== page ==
1911 Encyclopædia Britannica/Lucre
|←Luçon||1911 Encyclopædia Britannica, Volume 17
|See also Lucre on Wikipedia; and our 1911 Encyclopædia Britannica disclaimer.|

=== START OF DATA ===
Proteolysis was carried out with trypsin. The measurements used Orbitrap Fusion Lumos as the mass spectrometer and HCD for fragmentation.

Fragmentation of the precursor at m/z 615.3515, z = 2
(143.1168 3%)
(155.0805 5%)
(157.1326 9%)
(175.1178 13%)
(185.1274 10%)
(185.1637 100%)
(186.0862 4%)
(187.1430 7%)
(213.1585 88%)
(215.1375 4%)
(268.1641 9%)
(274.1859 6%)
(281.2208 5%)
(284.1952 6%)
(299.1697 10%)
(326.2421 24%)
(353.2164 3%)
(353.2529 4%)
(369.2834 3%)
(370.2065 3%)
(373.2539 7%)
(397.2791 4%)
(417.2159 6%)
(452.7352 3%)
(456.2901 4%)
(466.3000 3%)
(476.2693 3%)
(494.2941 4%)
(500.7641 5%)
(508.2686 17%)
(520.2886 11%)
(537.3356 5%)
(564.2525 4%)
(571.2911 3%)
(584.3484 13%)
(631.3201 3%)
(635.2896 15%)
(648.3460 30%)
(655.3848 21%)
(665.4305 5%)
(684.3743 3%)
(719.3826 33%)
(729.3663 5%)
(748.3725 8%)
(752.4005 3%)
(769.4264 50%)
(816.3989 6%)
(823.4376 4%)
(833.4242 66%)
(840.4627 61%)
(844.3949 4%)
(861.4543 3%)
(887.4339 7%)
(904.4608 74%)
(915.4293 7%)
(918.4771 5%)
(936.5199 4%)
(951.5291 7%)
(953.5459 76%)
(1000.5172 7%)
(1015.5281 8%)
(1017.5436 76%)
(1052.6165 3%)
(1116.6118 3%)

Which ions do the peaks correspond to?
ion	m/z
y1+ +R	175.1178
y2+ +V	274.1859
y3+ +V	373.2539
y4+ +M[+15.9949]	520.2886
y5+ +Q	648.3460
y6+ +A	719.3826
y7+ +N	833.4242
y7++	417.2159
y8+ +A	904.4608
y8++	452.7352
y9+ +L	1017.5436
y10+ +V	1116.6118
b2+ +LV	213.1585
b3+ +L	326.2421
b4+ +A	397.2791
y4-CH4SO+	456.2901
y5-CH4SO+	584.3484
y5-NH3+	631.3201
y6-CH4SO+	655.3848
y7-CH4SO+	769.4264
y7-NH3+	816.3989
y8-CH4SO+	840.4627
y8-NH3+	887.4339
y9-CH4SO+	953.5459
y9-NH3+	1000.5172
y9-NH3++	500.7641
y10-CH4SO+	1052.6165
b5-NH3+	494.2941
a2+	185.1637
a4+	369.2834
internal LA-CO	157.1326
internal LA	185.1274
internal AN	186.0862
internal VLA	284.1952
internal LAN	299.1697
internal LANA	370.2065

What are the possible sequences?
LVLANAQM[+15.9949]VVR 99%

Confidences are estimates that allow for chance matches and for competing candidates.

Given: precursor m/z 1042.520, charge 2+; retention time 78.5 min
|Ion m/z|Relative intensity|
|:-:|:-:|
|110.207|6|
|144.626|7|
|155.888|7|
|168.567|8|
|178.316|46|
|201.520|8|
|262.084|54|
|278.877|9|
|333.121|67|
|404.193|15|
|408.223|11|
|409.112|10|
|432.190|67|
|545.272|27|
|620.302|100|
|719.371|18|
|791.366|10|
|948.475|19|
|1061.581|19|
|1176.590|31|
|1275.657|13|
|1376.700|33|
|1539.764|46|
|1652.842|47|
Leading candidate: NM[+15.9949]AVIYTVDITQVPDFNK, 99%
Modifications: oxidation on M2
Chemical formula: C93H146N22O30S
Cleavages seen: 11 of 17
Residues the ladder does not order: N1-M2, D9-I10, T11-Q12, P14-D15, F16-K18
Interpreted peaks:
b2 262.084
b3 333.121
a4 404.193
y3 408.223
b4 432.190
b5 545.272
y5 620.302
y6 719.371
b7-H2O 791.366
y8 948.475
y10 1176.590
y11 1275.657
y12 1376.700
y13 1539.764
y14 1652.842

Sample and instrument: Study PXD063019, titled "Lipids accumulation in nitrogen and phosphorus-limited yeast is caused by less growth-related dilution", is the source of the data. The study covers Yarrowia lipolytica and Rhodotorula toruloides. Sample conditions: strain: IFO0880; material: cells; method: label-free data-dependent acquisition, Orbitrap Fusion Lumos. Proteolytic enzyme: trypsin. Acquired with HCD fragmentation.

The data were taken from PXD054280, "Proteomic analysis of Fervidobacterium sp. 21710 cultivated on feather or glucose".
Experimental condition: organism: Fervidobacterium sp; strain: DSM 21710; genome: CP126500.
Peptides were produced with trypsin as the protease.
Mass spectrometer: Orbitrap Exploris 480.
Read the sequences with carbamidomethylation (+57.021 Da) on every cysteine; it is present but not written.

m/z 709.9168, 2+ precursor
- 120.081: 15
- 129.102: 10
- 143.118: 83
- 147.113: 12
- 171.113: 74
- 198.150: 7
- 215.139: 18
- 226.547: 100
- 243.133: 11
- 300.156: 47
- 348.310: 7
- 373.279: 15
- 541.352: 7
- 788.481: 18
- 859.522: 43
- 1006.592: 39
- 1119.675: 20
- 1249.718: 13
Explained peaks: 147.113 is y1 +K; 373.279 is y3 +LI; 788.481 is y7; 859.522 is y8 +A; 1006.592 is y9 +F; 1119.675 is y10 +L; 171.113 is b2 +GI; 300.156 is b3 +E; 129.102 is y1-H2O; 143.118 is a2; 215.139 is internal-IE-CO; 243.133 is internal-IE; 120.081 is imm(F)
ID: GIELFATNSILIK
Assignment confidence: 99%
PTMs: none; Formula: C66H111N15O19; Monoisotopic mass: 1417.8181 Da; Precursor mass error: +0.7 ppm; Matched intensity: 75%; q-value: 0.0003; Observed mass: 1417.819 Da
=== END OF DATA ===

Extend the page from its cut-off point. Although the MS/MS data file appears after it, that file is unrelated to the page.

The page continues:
LUCRE (Lat. lucrum, gain; the Indo-European root is seen in Gr. ἀπολάυειν, to enjoy, and in German Lohn, wages), a term now only used in the disparaging sense of unworthy profit, or money that is the object of greed, especially in the expression “filthy lucre” (1 Tim. iii. 3). In the adjective “lucrative,” profitable, there is, however, no sense of disparagement. In Scots laws the term “lucrative succession” (lucrativa acquisitio) is used of the taking by an heir, during the lifetime of his ancestor, of a free grant of any part of the heritable property.